Nelson Mandela is rightly celebrated as the inspiring leader and skilled negotiator who united South Africans under a democratic constitution following his release from 27 years’ imprisonment. He was also a skilled lawyer and forensic advocate.
After evading capture as the ‘Black Pimpernel’ for 18 months, he was arrested in August 1962 and put on trial. There were two charges against him. The first was that between 1 April and 31 May 1961 he had incited workers to stay away from work illegally as a means of protesting against the apartheid laws. The second was that he had left the country without a valid passport for his visit to other African countries.
He decided to conduct his own defence because, as he told the court, ‘this is a case of the aspirations of the African people’. Because the trial would be conducted on a political basis it was obvious that lawyers could not put such a defence forward. The services of counsel were, however, required to assist him with various aspects of the trial. His first choice, Joe Slovo, was restricted by a banning order to Johannesburg, and was refused permission to travel to Pretoria to which the trial was moved at the last minute.
I was practising at the Johannesburg bar and knew Mandela. I had been one of his underground support team.
When I arrived at court, I was taken aback to find Mandela wearing tribal dress, a kaross (animal-hide cloak), with a wide-bead necklace in the gold, green and black colours of the ANC. I was used to seeing him in court dressed as a lawyer in suit and tie. My reaction was that of a white left-winger who viewed tribal dress with suspicion: this, I thought to myself, is how the Afrikaners want to portray Africans, as still living in a tribal state and not as citizens of a modern, industrial society. Mandela could sense my surprise. He said: ‘Winnie brought these for me. I want our people to see me as a black man in a white man’s court.’
Mandela made an application for the recusal of the senior regional magistrate whom he knew from legal practice. Characteristically, he made it clear that there was no personal reflection on the magistrate’s integrity. He put forward two grounds for the magistrate to stand down which he knew full well had no legal basis, and which I could not have advanced if I was speaking as counsel.
The magistrate tried twice to interrupt him, saying that he was going ‘beyond the scope of your application’ but Mandela persisted and was allowed to continue. His aim was political, to make it clear from the start of the proceedings that he intended to put the white state on trial. ‘Why is it,’ he asked, ‘that in this courtroom I face a white magistrate, am confronted by a white prosecutor, and [am] escorted into the dock by a white orderly? Can anyone honestly and seriously suggest that in this type of atmosphere the scales of justice are evenly balanced?’
The second ground was that he considered himself neither legally nor morally bound to obey laws made by a parliament in which he had no representation. The prosecutor barely bothered to reply, and Mandela’s application was summarily dismissed. He had set the tone – white supremacy was on trial. He pleaded not guilty to both charges.
Several incidents during the trial illustrate Mandela’s most basic quality, his sense of empathy. On the morning of the day Mandela was to make his closing speech, we were consulting in his room. There was a knock on the door. It was the prosecutor: ‘I’d like a private word with Mandela.’ They knew each other from the days when Mandela practised in the Johannesburg magistrates’ court. ‘Don’t be crazy,’ I said. ‘You can’t speak to him alone in the middle of a trial.’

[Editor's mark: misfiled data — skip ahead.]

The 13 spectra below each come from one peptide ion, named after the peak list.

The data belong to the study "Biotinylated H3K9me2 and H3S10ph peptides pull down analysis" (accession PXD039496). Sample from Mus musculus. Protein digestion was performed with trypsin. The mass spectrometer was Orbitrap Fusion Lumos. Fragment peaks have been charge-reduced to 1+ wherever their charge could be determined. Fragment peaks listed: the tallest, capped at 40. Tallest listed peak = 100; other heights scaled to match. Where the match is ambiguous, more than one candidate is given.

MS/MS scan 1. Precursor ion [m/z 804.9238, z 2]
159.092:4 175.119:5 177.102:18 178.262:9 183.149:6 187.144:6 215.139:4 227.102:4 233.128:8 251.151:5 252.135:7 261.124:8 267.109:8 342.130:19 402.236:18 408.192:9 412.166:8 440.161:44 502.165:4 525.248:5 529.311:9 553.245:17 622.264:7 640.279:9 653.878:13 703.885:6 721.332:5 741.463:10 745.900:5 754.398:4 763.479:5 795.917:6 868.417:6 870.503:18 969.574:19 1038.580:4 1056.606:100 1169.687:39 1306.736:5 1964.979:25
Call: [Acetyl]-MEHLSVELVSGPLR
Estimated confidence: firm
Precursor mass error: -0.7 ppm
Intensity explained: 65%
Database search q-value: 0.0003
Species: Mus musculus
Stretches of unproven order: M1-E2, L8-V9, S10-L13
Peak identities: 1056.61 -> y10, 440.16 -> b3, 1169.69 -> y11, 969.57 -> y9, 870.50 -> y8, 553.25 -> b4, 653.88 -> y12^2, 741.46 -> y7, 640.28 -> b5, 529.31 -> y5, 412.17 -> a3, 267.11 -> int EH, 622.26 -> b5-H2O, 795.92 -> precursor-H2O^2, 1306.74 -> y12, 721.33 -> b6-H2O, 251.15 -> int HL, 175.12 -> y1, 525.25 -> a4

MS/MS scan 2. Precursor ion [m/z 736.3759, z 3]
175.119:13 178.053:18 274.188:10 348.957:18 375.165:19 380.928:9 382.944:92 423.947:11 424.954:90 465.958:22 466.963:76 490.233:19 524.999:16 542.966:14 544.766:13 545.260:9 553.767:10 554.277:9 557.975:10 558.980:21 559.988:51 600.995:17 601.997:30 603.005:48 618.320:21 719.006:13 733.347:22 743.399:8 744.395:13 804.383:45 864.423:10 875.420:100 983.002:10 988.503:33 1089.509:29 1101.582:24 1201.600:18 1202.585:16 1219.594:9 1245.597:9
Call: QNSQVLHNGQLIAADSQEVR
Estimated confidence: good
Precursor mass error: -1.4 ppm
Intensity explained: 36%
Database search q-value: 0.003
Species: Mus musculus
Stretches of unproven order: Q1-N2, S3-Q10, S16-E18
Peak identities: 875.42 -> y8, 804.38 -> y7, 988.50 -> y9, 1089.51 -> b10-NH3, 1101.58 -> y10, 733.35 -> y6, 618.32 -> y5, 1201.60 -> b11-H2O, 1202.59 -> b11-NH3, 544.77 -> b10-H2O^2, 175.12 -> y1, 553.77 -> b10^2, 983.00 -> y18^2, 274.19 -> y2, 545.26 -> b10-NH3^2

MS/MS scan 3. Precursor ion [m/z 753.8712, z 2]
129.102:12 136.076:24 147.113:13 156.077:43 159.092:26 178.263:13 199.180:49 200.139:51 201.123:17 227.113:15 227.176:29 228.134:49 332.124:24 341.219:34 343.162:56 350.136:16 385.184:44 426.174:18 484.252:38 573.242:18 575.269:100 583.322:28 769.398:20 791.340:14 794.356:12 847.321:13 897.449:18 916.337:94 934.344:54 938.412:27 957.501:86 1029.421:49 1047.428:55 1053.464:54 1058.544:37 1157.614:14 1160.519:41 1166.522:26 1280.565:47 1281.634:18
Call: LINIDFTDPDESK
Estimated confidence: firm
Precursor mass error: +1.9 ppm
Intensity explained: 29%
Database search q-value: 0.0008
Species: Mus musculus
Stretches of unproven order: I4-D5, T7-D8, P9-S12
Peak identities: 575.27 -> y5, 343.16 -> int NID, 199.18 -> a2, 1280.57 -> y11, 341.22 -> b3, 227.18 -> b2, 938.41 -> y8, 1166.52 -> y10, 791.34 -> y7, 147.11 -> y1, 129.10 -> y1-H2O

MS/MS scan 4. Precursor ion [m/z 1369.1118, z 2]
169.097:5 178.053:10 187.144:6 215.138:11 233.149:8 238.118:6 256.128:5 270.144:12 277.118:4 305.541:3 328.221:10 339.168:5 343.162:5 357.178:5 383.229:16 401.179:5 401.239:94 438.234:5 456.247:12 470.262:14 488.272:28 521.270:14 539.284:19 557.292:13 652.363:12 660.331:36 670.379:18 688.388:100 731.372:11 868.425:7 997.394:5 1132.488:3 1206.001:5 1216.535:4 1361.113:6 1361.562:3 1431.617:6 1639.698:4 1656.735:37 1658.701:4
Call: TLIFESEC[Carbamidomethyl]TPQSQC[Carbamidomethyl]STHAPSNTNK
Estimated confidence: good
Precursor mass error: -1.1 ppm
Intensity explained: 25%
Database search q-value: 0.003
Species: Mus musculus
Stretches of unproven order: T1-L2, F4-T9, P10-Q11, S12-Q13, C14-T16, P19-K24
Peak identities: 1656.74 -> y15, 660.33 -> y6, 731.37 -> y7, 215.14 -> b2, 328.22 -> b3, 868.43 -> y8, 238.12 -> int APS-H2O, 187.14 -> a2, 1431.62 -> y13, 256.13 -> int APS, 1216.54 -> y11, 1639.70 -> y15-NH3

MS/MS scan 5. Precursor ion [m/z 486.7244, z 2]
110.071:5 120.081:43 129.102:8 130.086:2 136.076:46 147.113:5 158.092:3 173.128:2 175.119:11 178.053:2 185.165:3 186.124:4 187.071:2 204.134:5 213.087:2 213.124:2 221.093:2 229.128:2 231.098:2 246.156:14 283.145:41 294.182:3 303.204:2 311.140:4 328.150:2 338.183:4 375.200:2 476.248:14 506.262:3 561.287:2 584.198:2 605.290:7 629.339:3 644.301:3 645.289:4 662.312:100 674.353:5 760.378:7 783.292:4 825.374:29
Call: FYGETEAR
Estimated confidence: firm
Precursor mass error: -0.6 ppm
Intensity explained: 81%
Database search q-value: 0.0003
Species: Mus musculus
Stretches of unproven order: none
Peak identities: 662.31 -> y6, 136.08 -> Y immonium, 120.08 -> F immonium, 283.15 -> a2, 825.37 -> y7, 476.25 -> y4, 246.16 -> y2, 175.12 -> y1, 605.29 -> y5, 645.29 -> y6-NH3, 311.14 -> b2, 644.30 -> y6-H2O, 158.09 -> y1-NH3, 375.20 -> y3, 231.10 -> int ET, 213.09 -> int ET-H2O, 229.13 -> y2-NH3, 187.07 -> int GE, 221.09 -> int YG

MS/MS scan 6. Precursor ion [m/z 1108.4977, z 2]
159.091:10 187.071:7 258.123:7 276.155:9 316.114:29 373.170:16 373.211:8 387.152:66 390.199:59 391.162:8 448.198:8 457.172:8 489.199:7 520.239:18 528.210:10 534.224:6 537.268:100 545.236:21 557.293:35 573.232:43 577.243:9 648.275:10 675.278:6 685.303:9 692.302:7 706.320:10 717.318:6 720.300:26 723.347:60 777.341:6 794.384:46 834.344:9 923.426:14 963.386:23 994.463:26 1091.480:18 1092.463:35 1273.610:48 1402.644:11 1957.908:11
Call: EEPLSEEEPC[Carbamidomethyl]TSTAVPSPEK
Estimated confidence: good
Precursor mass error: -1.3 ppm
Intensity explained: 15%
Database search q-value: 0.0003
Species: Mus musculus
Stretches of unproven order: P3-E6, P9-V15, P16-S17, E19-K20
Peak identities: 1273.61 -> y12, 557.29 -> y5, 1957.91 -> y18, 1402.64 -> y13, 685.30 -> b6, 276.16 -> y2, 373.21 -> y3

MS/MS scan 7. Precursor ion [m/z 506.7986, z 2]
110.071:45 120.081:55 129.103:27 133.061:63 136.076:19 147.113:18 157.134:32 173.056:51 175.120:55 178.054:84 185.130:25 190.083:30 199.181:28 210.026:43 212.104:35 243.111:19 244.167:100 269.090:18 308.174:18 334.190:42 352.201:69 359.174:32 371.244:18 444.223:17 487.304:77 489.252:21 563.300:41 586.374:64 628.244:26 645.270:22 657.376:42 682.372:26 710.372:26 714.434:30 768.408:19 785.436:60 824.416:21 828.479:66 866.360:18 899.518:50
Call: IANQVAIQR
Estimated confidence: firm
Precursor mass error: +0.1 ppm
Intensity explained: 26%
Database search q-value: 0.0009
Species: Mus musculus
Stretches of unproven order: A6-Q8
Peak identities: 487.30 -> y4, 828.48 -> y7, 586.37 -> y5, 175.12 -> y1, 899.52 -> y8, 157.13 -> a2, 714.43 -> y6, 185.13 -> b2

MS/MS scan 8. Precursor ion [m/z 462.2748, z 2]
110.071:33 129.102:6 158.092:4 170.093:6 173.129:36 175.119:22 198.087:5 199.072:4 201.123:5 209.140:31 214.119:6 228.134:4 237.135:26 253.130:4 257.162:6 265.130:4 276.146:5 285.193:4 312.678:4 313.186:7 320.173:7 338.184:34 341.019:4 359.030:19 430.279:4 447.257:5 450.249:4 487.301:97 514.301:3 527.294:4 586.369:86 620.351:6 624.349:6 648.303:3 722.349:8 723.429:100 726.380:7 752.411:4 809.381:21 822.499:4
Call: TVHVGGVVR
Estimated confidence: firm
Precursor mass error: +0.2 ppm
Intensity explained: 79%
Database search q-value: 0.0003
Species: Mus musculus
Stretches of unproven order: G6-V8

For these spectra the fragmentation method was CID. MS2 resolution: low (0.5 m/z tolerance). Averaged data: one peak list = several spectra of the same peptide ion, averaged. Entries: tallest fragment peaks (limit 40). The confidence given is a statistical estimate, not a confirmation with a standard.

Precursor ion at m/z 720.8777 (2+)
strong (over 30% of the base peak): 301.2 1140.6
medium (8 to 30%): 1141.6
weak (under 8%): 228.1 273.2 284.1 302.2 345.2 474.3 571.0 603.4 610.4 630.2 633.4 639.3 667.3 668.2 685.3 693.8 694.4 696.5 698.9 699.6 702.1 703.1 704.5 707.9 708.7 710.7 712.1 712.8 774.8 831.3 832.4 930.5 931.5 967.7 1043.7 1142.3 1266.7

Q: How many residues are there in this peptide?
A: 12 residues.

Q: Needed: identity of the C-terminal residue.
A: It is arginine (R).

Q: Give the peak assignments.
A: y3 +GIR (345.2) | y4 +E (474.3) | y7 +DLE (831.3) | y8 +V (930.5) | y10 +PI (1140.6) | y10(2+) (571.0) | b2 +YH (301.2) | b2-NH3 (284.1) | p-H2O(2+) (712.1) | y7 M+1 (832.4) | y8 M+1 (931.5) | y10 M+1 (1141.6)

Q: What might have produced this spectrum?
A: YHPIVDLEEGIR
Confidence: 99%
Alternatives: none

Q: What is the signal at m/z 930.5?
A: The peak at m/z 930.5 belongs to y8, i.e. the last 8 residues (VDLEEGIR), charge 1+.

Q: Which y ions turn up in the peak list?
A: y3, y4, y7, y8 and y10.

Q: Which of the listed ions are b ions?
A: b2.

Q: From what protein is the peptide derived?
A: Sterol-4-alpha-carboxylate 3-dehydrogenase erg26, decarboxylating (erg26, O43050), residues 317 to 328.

But Mandela intervened and said he did not mind. He asked me to wait outside. When the prosecutor came out of the cell about five minutes later, I saw tears streaming down his face. I asked Mandela: ‘What the hell’s going on?’ He replied: ‘You won’t believe this but he asked me to forgive him.’ I exclaimed, ‘Nel, I hope you told him to get stuffed.’ To my surprise, Mandela responded: ‘No, I did not. I told him I knew he was just doing his job, and thanked him for his good wishes.’ The qualities of understanding and empathy that Mandela displayed during his trial were to stand him in good stead in the 27 long years of his imprisonment, and in the negotiations for a democratic South Africa. He also needed the iron will and unshakeable belief in his cause that he displayed when he went underground.
Mandela’s closing speech was another opportunity to challenge white supremacy. It prefigured the more famous statement from the dock that Mandela made in the Rivonia trial in 1964: ‘We were inspired by the idea of bringing into being a democratic republic where all South Africans will enjoy human rights without the slightest discrimination’. It was the government that ‘had set the scene for violence by relying exclusively on violence with which to answer our people and their demands’.
The magistrate took 10 minutes to consider the sentence, which was the maximum allowed: a total of five years’ imprisonment. He claimed that Mandela had shown no remorse and that his main objective was to overthrow the government: ‘There is no saying how far things will go if they are not put down with a heavy hand.’
Eleven months later, Mandela and others, including myself, were put on trial for attempting to overthrow the government by violence. I managed to escape from the trial but Mandela and seven others received a life sentence, from which Mandela emerged in 1990 to lead the negotiations for a democratic South Africa.
Sir Bob Hepple QC was a South African-born academic and leader in the fields of labour law, equality and human rights. He died in 2015. This is an excerpt from an article first published by the Gazette in 2013